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In my recent travels both to Europe and around North America, I have yet to meet a Catholic who expects any kind of serious reform to come from Pope Francis and the bishops who are meeting this week in Rome to discuss sex abuse in the Catholic Church. But as a careful observer of this crisis since I first began writing about it in 1992 in my native Canada, I have sensed, for the first time since the news of Theodore McCarrick broke last summer, a definitive, perhaps even revolutionary, shift among Catholics everywhere in their demands for major reform.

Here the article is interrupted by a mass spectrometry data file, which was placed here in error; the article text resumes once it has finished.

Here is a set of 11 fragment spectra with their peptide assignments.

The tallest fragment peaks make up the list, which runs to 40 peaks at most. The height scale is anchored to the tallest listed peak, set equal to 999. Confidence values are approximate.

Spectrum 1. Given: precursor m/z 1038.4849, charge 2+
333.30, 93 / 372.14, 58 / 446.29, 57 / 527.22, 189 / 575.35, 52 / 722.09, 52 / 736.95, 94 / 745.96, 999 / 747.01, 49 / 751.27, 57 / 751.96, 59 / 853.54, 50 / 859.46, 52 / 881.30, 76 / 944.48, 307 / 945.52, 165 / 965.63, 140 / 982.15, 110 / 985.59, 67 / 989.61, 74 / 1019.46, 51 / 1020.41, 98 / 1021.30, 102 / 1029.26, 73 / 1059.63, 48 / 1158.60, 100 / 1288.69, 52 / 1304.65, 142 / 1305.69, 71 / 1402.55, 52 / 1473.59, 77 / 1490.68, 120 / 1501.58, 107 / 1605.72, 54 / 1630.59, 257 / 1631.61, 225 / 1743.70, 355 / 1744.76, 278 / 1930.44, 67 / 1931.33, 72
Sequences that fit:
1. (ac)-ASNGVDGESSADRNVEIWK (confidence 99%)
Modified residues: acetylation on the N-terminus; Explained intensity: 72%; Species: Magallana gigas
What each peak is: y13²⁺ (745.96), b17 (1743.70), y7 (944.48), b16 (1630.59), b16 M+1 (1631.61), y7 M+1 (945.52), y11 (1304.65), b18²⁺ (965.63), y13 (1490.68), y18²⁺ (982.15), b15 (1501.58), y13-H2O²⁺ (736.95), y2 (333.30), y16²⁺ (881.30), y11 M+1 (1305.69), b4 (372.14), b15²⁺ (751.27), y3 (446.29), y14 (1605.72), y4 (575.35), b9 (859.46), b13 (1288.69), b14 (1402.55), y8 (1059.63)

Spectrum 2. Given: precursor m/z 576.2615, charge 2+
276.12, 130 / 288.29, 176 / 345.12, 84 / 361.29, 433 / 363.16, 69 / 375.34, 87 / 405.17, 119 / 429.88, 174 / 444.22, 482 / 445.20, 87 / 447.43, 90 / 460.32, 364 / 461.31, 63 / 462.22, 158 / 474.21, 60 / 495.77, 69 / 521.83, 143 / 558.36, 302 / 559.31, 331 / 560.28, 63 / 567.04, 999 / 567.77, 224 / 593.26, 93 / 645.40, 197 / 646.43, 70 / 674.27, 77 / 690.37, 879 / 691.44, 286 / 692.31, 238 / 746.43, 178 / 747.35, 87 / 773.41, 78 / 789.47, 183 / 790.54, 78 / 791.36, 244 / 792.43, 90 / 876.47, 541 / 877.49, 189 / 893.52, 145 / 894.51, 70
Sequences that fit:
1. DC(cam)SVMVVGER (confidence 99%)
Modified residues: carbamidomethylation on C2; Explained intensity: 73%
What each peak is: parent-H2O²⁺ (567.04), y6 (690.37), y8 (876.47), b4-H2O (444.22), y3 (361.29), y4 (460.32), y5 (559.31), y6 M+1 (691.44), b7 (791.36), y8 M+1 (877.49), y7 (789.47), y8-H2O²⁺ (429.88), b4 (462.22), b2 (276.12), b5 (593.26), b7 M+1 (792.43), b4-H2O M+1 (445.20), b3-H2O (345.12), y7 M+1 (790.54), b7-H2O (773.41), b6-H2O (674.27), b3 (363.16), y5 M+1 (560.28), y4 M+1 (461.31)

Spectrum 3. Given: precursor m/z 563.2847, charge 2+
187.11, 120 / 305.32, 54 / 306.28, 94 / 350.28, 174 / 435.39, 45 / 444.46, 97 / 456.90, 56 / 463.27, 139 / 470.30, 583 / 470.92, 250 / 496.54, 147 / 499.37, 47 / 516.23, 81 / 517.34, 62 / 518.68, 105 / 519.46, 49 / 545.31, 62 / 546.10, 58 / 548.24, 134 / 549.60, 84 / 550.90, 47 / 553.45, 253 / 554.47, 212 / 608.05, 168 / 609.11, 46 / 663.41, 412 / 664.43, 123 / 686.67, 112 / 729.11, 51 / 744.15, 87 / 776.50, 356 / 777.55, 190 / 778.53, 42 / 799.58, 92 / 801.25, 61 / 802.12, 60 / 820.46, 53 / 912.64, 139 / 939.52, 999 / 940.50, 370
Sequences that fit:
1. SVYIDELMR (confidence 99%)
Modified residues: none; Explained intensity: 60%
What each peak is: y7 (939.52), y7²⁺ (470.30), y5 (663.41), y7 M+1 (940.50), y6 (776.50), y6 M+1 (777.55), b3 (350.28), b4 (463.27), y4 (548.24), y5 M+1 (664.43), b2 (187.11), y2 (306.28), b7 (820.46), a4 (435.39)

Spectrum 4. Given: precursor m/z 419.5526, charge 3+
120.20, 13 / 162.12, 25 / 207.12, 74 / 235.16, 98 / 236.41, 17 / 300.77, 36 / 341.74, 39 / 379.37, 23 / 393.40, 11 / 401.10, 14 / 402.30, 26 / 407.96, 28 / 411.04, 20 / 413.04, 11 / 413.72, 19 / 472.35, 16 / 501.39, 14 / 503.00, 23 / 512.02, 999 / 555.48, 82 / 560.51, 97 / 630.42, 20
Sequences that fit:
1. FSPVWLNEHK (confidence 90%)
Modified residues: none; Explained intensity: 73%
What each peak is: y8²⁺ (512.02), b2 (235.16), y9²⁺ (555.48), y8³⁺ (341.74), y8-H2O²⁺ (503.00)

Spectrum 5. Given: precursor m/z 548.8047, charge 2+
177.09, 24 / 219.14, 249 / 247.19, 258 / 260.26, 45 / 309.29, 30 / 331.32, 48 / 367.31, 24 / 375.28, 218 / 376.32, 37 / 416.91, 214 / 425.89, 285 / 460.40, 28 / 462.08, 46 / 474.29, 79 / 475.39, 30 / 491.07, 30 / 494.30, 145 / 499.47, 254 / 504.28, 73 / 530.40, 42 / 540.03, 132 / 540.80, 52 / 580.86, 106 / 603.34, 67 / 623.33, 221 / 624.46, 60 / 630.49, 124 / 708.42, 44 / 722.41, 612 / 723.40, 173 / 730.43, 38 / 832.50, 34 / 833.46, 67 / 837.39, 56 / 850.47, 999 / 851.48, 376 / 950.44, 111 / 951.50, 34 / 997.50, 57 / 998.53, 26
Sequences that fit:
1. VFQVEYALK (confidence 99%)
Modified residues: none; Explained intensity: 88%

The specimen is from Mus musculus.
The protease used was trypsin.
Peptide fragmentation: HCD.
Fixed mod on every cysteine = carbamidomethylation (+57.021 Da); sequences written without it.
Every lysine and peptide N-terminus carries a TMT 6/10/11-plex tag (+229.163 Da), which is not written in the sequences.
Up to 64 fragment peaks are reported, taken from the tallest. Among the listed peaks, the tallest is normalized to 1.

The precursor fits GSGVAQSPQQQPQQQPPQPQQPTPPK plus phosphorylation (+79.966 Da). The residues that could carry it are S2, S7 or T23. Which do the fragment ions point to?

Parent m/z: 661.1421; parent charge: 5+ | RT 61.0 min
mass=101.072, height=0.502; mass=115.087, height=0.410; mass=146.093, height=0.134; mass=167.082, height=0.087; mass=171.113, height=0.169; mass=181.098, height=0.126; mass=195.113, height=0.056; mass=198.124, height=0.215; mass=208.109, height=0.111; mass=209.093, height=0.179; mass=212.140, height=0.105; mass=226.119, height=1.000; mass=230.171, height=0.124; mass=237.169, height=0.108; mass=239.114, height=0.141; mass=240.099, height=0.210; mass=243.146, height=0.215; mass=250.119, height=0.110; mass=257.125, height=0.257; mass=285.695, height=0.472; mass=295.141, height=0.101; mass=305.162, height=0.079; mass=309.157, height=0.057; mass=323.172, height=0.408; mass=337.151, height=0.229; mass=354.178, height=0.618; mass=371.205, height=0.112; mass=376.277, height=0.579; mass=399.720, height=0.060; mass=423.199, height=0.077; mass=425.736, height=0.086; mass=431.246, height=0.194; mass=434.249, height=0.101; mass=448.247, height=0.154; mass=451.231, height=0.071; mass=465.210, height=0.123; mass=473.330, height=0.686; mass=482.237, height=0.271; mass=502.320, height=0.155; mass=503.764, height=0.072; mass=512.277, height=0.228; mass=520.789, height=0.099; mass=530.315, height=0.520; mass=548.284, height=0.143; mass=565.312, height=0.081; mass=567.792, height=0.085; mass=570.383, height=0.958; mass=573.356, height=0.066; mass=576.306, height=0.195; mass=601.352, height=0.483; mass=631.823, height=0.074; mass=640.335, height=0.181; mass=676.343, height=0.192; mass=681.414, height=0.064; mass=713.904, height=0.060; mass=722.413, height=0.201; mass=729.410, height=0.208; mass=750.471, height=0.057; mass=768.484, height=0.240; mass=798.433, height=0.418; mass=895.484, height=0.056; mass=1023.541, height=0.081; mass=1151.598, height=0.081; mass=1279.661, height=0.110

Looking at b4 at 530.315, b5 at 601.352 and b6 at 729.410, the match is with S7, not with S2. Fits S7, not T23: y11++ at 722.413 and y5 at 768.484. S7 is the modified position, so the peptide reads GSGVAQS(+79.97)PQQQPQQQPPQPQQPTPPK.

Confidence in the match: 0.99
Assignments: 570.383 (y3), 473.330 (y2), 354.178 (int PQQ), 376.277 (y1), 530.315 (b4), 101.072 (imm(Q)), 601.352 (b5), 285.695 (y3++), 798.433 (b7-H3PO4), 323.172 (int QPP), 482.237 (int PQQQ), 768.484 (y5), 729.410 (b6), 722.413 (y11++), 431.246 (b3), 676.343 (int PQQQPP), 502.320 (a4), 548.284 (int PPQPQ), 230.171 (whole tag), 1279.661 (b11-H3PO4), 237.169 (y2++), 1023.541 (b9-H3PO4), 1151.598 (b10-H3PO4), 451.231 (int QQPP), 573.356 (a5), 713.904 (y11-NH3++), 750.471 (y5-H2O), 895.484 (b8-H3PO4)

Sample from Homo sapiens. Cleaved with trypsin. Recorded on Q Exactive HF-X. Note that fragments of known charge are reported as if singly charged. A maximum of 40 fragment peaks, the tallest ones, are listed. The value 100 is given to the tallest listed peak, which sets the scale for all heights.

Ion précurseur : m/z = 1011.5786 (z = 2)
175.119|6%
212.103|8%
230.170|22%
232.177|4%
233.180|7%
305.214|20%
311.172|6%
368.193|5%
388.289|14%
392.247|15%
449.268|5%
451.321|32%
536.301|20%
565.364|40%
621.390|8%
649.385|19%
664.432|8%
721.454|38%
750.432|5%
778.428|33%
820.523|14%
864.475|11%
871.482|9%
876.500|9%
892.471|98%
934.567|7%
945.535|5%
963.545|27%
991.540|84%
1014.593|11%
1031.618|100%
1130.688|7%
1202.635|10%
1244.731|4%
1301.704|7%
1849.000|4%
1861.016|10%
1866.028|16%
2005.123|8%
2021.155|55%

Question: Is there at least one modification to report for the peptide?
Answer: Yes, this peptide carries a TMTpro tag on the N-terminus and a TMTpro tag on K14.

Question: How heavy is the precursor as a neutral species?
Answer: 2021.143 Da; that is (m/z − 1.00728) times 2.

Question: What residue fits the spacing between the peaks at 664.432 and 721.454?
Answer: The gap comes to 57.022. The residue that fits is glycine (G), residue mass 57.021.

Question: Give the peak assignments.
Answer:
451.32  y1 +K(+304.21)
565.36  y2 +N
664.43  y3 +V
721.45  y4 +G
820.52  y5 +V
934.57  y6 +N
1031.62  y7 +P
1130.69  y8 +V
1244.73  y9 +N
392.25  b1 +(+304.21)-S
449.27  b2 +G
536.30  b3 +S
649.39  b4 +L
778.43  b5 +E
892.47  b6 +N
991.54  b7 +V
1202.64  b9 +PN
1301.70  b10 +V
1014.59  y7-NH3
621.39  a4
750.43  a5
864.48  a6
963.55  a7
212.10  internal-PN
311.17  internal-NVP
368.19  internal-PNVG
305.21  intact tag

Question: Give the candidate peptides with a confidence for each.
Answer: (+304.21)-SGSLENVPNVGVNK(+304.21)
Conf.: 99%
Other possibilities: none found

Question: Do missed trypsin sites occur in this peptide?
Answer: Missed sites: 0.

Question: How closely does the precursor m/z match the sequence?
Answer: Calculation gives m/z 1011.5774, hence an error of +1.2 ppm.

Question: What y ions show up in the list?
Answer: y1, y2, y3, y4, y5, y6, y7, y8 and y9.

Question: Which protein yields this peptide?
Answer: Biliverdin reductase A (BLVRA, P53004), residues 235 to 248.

Gone today is any hope that the bishops—any of them—will actually do anything serious. They will talk. They will promise to do certain things, perhaps even intelligent things. But what they will not do is the one thing that is most needed: to reform the structures and offices of the Church, including their own, which have perpetuated and worsened the crisis, and which will only prolong it until and unless those offices and structures are radically reformed.